The guy’s house was in Havana Vieja. When I arrived and knocked on the door, a tall Cuban with golden teeth opened a tiny barely painted brown door. “Felipe?” I asked. Oh yes yes! Come in. He dragged me into the room with three more men and locked that little brown door behind my back. “Oh Dios! I thought. I am trapped.”

He took me inside, asked if I wanted a cup of coffee, and finally said that my friend was sleeping upstairs because he had a terrible tooth ache. “Thanks goodness.” I thought. A few minutes later Fabian came downstairs and Stephanie walked in with chocolate pastries for Cubans.

Felipe was trying to convince us to go get food in a supermarket and eat at home and then go dancing. He was explaining that that was the cheapest way to eat and that we can all eat “the best homemade Cuban food” together with his family.

We decided we just wanted to go to a bar to have a drink and then go dancing. Felipe ordered a mojito for everyone… then another one. When I wanted to give money to the band that was playing he took my money and said he will give it to them so they can play more. Then he was trying to convince us again to get food and go back to his house to cook…. Then he tried to convince Fabian to move-in with him and me to take salsa classes from him. When the bill came we of course covered two of his mojitos.

Since all of us but Felipe spoke French we decided we are not going dancing with him. Fabian pretended he had a terrible toothache and needed to go home. As good friends we accompanied him to the corner and then to get a ¢20 pizza and ¢10 ice cream. We finished by going to Casa de La Musica to dance to Manolito Simonet y Su Trabuco vivo. AZUCAR!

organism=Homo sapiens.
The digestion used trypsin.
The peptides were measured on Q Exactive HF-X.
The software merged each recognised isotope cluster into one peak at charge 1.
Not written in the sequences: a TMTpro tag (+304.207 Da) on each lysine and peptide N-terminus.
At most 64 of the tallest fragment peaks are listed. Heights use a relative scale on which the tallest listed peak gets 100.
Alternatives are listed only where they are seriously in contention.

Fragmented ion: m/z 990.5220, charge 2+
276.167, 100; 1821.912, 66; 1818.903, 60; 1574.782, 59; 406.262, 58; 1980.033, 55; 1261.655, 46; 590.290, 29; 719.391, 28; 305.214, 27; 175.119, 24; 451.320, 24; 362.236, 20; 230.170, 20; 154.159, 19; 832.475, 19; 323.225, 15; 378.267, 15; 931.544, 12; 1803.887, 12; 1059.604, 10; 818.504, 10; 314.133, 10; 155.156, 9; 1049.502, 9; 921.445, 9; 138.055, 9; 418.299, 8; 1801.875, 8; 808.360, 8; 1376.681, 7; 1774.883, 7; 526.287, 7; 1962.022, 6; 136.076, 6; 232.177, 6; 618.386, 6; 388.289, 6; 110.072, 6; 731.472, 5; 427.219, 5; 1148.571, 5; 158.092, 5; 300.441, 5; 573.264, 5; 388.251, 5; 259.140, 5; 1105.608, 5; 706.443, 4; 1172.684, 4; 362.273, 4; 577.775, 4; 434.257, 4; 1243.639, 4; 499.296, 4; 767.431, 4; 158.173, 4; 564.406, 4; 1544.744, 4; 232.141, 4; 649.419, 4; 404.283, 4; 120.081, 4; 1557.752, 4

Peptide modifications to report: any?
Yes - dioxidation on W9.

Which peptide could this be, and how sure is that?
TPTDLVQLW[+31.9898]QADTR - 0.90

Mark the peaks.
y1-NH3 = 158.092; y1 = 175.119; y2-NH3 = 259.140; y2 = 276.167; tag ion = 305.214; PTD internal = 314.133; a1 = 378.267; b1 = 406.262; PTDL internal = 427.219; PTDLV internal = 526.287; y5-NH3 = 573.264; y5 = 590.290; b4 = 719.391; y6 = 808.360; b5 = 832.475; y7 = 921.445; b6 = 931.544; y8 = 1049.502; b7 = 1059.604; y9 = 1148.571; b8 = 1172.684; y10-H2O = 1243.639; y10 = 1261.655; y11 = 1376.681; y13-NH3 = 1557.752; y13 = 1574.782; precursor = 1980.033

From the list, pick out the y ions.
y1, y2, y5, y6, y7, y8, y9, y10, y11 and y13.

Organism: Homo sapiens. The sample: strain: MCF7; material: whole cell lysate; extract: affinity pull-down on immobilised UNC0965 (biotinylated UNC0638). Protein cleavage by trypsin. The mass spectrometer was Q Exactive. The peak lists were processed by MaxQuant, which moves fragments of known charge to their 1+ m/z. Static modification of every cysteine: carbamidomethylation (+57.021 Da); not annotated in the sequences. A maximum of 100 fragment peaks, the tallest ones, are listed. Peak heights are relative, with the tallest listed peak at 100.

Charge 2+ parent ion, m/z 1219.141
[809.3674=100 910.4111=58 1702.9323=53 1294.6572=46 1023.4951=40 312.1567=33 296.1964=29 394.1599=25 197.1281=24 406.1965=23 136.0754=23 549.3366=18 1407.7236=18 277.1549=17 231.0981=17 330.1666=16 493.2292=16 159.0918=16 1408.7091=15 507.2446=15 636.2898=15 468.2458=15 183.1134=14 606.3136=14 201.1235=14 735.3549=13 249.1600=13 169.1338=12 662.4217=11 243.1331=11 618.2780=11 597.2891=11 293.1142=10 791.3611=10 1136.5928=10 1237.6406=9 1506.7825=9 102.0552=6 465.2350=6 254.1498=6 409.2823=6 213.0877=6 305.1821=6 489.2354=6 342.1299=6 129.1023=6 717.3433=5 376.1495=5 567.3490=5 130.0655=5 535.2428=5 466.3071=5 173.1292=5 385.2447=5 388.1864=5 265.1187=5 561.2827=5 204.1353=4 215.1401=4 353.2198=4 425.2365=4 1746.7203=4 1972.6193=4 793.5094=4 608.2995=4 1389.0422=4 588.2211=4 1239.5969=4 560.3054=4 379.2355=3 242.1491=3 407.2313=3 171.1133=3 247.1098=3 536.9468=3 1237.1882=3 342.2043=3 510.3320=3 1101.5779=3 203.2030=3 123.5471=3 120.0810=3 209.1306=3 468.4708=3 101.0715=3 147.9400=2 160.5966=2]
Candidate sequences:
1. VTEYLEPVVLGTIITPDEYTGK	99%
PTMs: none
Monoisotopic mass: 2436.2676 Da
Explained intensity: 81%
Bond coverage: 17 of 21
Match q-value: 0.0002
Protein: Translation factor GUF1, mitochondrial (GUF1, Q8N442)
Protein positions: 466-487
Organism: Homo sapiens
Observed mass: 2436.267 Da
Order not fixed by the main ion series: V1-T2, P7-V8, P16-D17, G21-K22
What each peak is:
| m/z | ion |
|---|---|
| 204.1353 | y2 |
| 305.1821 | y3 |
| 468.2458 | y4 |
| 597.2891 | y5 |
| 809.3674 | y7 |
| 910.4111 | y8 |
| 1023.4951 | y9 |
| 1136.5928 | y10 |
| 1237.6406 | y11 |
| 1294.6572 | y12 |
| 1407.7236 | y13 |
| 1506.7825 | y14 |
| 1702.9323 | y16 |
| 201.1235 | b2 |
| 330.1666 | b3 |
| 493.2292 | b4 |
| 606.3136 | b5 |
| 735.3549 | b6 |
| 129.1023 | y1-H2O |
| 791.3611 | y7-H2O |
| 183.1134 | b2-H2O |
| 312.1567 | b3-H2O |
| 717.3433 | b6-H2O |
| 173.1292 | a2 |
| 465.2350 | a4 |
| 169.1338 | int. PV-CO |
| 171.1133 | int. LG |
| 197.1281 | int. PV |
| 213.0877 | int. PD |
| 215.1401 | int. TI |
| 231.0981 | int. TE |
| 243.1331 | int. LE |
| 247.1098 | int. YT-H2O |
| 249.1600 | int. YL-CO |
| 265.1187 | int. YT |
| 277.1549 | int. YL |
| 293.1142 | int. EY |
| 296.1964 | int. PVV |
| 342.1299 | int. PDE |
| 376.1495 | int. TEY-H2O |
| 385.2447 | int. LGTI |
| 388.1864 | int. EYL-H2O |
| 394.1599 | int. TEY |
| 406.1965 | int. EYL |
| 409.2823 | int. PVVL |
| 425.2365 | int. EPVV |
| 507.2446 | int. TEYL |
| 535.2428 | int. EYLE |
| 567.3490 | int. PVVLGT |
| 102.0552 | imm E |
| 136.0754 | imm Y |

It makes my heart ache when I see how desperate some Cubans are but at the same time it is frustrating how badly they are trying to take an advantage of tourists. It becomes a norm that foreigners have money and pay for everything. It’s annoying how many of them get really interested when I say that I live in the Stated and very turned off when I say I am from Ukraine. However, if you are from “afuera” you gotta have a big pocket.

I am not generalizing and saying that all are that way. I was very lucky with Dania who you can totally tell was helping me out from the bottom of her heart. However, most of those guys hunting for you on the streets are not that into helping you as a person as to get your money in any possible way or “sacar” like it’s said here.


10th April 2012

I am very pleased you wrote about your experiences with the Jinteros. I too had my run ins with dozens while going across Cuba but was too shy to write about it. In Cienfugos/Trinidad it was pretty bad, but even if I went to a casa de musica just to enjoy the music, I would be zero'd in on and hussled constantly. Their desperation was very sad at times. My homestay families were the reason I was able to overlook this, they made me feel very welcome and did not ask for anything in return. Aplausos para viajar sola!!